Inside, a throng of employees cheered while local philanthropic and political leaders threw bouquets of praise at Wal-Mart, Fauquier County's newest corporate citizen.

"It's raining now, but we can feel that sun of Mr. Sam shining down on us," said Del. Jay Katzen (R-Fauquier), referring to Wal-Mart founder Sam Walton.

Outside, a small band of protesters, some holding a banner that said "Another American Town Against Wal-Mart," was a reminder of the clamorous political debate that preceded construction of the 127,185-square-foot store on land straddling the Warrenton town limits and an unincorporated portion of Fauquier.

It opened Wednesday, to the delight of shoppers awed by the rows and rows of products--and the dismay of some Fauquier residents and shopkeepers worried that it will distort the character of traditional commercial districts such as Old Town Warrenton.

"Now that they're here, we hope that not just for the opening, but for the duration of their presence, they will be good neighbors," said Mara Seaforest, one of the protesters. "And one thing good neighbors don't do is kill each other."

Using the hot rhetoric that characterized the years-long debate before Wal-Mart gained final approval, Seaforest was referring to the charges of predatory pricing that have dogged Wal-Mart in its excursions into small-town America.

Wal-Mart spokesmen were on hand Wednesday with press packets that contained testimonials from officials in other towns, describing how the chain helped boost sales for local merchants. Several customers who roamed the aisles of the newest store were skeptical, though fatalistic.

"It does hurt the little guy," said Charles Olinger, 70, a retired federal worker from Bealeton. "But that's the way of life."

Tagging behind his wife, Marge, and perusing the store's shoe selection, Olinger said he was disgusted at the way the protesters insinuated themselves into Wednesday's ceremony. "You know who does that stuff? All these people in town who have their own business," he said.

At the ceremony were some politicians, such as Fauquier County Board of Supervisors Chairman Larry L. Weeks (R-Scott), who was ambivalent about the store as it worked its way through the planning process. Weeks used the ceremony to congratulate Wal-Mart's charitable deeds.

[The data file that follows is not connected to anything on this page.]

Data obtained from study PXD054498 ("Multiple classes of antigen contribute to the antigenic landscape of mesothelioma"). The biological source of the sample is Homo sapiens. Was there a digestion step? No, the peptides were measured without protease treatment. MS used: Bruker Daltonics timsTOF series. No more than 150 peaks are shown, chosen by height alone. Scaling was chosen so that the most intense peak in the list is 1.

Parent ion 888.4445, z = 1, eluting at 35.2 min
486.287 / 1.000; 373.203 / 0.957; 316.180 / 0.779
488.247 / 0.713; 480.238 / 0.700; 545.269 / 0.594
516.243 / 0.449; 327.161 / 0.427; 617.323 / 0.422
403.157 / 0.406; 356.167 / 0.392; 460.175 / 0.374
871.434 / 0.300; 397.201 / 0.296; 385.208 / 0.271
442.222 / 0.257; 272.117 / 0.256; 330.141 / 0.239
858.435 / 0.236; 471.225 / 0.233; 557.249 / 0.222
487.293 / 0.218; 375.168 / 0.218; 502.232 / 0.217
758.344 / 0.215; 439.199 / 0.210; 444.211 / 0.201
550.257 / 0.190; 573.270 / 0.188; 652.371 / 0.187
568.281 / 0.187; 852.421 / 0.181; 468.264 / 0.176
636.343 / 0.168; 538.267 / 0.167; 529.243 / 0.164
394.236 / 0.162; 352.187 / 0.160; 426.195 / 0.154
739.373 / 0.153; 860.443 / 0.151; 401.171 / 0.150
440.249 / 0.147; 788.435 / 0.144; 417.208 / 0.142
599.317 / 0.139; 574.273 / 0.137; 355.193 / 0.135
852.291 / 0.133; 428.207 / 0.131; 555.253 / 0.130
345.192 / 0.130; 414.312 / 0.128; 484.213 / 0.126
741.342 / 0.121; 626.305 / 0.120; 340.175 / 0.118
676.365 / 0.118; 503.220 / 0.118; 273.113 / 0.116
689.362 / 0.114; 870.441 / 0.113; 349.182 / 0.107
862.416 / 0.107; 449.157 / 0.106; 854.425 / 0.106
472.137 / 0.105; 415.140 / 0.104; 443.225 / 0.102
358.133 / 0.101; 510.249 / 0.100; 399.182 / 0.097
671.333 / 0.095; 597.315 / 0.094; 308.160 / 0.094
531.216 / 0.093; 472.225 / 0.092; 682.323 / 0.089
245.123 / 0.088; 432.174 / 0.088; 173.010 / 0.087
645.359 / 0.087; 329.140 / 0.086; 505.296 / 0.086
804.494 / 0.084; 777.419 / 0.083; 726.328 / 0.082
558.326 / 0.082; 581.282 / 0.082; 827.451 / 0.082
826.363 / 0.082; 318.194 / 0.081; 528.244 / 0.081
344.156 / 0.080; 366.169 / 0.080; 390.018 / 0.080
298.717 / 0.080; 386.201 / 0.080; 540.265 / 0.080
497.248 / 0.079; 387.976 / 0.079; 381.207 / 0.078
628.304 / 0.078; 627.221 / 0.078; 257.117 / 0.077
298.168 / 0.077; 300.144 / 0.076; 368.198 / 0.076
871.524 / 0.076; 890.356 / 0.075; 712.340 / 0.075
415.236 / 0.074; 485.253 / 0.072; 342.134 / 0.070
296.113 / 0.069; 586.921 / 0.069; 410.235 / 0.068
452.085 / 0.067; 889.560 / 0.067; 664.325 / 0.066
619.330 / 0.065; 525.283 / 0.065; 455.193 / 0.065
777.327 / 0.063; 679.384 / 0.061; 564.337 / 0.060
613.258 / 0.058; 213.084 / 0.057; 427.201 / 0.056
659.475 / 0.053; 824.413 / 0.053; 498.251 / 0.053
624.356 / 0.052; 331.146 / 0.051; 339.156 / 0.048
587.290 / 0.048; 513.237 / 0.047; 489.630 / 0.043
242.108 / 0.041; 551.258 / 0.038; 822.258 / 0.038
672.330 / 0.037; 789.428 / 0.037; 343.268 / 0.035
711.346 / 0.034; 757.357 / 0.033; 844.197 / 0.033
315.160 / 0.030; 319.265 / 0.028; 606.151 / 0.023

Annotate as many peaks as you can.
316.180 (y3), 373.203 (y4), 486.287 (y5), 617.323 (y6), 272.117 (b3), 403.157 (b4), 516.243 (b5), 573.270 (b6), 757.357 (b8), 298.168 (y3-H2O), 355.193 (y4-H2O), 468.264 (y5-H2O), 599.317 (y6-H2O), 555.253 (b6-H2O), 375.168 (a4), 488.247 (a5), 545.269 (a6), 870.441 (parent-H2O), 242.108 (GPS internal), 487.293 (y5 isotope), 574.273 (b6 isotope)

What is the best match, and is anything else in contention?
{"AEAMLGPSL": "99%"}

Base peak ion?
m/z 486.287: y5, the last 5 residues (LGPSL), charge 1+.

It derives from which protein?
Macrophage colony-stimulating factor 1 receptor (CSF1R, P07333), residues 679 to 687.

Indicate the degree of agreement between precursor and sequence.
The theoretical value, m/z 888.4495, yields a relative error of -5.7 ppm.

Arabelle Arrington, who sold the land to Wal-Mart and was vilified by preservationist groups, was ebullient as she presided over the ribbon-cutting.

"Many people said that Wal-Mart would take out, take out, take out," she said. "Well, it looks to me like they are going to put a lot back in."

She was referring to the long list of gifts to national and local groups that the image-conscious retail chain, with more than 2,300 outlets nationally, announced before the opening. Locally, the beneficiaries included Central Elementary School, some churches, a shelter for the homeless and the Sheriff's Department.

The largest gift of all--$6,500--went to the John Singleton Mosby Foundation, a favorite of Warrenton Mayor George B. Fitch and some Main Street boosters who want to turn a publicly owned building that once was home to the Confederate colonel into a tourist center and museum.

D. Duane Thompson is owner of Rhodes Drug Store on Main Street in Warrenton and was a vocal opponent of the zoning allowances made for Wal-Mart by the Warrenton Town Council and the Fauquier Board of Supervisors.

"When the powers that be out there want it, the people out there that don't want it are helpless," Thompson said.

An hour after the Wal-Mart opened Wednesday, he explained how he had spent the last year preparing for the event by expanding his shop to include services and items--fly-fishing equipment, for instance--not offered by the retail giant. He said he attended a seminar last year offered by Wal-Mart for small-business owners.

"They said, basically, 'The way to compete with us is: Don't compete with us,' " he said.

Keith Morris, a spokesman for the Wal-Mart chain, said there was no truth to rumors that the store would expand soon to include a grocery store.

"Lord knows they have enough land to do that if they wanted to," said Arrington, referring to the 24 acres she sold to Wal-Mart.